Poem, Daughter Help Air Force Vet Tame Turmoil
By Brian Hiro
This time last year, Steven Sutherland was attending a Veterans Day ceremony at MiraCosta College that doubled as a memorial service for one of his friends at the college, a Marine veteran who had committed suicide two weeks earlier.
During the service, his emotions overcame him, and he broke down in tears. The crying, though, was not because Steven was distraught over his friend’s death, or at least not entirely so. It was because the vet had accomplished what Steven badly wanted to do, what he had tried and failed to do numerous times. He had ended his life.
“I felt like, ‘Man, I can’t even take my own life. He did it, and he got what he wanted,’ ” Steven said. “That’s how I saw the situation.”
On Thursday, Steven will be in a considerably healthier mental state as he participates in a Veterans Day ceremony that is significantly more life-affirming. During the event, which starts at noon at the Veterans Center, the Cal State San Marcos business marketing student and Air Force vet will read a poem he wrote back in 2014, when he had just returned from a deployment to Afghanistan and was struggling with depression and anxiety.
The poem, called “22,” was written in dedication to fellow military veterans who either have committed suicide or been beset by thoughts of it. The title is a reference to a 2012 U.S. Department of Veterans Affairs report that found that an average of 22 veterans a day take their own lives.
As he reads the poem, he will look out upon his 8-month-old daughter, Julianna, the little girl who has helped save Steven from himself.
“There were times before I had my daughter that I thought she would be better off without me,” he said. “Some of the verses in the poem show the reality of what veterans are leaving behind.”
Steven grew up in Oceanside, just outside Camp Pendleton, the son of a Marine who worked in communications. Steven wanted to be a Marine just like his father, but Richard Sutherland forbade it – the Air Force became the compromise choice.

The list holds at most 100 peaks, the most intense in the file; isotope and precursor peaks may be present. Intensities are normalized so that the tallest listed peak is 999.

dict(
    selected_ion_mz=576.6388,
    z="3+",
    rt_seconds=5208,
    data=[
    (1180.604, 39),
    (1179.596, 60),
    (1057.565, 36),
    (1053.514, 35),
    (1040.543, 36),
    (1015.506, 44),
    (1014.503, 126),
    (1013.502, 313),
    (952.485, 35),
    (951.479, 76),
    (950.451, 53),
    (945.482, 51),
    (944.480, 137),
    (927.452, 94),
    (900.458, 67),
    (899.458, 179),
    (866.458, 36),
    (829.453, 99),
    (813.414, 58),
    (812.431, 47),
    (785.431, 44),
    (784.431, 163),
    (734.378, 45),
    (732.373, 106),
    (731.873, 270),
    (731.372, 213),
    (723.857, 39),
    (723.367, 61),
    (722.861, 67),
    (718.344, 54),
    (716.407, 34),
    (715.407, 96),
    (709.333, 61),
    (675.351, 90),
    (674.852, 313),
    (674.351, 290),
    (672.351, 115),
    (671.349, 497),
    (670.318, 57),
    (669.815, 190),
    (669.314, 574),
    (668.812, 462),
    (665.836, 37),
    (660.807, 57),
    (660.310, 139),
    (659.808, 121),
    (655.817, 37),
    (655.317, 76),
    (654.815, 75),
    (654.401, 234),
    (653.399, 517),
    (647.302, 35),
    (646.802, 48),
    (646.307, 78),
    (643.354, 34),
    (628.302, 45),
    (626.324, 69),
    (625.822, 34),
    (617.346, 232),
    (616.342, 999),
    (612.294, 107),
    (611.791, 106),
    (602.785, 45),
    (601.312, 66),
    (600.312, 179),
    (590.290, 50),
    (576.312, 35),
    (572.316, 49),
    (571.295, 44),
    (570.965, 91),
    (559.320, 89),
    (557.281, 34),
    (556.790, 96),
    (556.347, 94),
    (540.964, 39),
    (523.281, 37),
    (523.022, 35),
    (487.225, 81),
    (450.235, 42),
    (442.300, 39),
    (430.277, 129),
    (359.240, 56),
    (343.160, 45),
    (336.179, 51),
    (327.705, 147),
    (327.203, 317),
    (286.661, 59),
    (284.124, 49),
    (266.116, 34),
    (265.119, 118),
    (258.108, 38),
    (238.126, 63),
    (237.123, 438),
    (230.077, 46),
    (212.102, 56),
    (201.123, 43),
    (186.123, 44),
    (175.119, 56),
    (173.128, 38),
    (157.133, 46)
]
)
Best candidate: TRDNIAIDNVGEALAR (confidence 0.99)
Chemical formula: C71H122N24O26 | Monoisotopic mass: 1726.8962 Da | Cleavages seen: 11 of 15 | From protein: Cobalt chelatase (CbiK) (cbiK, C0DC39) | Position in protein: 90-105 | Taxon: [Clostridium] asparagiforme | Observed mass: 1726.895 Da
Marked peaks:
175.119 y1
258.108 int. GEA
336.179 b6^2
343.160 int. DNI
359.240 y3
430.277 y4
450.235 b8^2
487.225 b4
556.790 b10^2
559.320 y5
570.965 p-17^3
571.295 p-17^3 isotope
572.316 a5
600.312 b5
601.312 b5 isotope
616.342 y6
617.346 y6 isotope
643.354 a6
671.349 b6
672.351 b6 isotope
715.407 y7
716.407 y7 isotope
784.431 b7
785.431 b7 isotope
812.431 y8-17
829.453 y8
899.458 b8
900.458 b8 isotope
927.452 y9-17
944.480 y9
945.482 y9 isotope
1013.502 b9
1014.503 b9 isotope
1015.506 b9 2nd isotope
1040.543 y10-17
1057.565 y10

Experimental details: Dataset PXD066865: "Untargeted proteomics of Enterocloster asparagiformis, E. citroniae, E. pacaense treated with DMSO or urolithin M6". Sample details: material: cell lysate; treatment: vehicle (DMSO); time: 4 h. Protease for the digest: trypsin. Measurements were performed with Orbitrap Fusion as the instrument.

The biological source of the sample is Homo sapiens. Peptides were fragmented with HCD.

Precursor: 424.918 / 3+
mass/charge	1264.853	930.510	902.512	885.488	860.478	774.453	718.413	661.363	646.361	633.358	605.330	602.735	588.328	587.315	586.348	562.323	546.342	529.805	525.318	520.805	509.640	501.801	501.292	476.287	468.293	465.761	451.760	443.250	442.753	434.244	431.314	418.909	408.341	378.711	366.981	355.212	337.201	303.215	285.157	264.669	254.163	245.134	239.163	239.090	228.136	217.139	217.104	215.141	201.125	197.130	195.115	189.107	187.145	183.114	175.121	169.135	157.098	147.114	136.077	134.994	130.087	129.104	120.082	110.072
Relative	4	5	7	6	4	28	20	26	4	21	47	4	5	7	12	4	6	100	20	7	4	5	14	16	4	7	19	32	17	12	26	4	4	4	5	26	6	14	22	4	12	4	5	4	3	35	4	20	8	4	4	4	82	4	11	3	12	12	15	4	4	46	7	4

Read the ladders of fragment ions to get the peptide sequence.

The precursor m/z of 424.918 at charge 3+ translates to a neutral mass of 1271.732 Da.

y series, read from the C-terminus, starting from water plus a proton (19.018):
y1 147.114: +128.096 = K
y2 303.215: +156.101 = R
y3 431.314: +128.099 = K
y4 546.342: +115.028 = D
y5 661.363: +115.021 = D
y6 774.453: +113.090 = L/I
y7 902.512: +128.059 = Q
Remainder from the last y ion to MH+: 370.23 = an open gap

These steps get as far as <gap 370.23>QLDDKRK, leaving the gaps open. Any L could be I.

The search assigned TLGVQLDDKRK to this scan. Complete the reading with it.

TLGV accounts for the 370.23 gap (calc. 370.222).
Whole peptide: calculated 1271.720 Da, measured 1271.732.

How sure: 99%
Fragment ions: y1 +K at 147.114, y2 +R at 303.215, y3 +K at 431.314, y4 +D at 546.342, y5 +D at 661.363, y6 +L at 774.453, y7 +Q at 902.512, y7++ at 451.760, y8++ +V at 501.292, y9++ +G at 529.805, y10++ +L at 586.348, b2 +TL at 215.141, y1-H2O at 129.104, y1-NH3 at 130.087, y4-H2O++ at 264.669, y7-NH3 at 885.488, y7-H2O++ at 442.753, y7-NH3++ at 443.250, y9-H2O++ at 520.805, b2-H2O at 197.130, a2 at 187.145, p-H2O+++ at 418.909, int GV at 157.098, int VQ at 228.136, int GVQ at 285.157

As excited as he was to join the military, Steven couldn’t help wondering what he had signed up for when he was assigned to Eielson Air Force Base outside of Fairbanks, Alaska. The culture shock was profound. Steven remembers the closest Walmart being 25 miles away.
“If you live there, you would call it civilization, but it’s nothing like down here,” he said.
Trained as a military police officer, Steven performed duties that included law enforcement and security on base. After a deployment to the United Arab Emirates in 2012, he was recruited as part of a team to be attached to an Army unit responsible for personal security detail for Lt. Gen. Kenneth Tovo, who was second in command of U.S. forces in Afghanistan.
Because of who he was protecting, Steven generally stayed out of harm’s way, and unlike many of his military mates, he did not develop post-traumatic stress disorder from his time in the service. Rather, a general feeling of depression that he long had suffered from became exacerbated by his experience in the Air Force.
“I always held myself to a really high standard, and that had a lot to do with the military,” Steven said. “I thought I had to be the best no matter what I’m going through. I expected perfection. As I was trying to live up to that and the military code, I realized how hard it can be. As I felt like I was falling short in certain areas of my life, I thought I was a screw-up, that I was worthless.”
His inner turmoil grew even worse when he returned from Afghanistan and was transferred to a base in Little Rock, Ark. For his 22nd birthday, he hosted a party at which he provided alcohol to some underage friends, a couple of whom proceeded to get in a fistfight. The group tried to keep the incident quiet, but after Steven’s involvement was discovered, he was demoted in rank. Only a week later, his then-girlfriend was sexually assaulted by some of his Air Force friends, and Steven blamed himself because it happened after he had left her alone following an argument.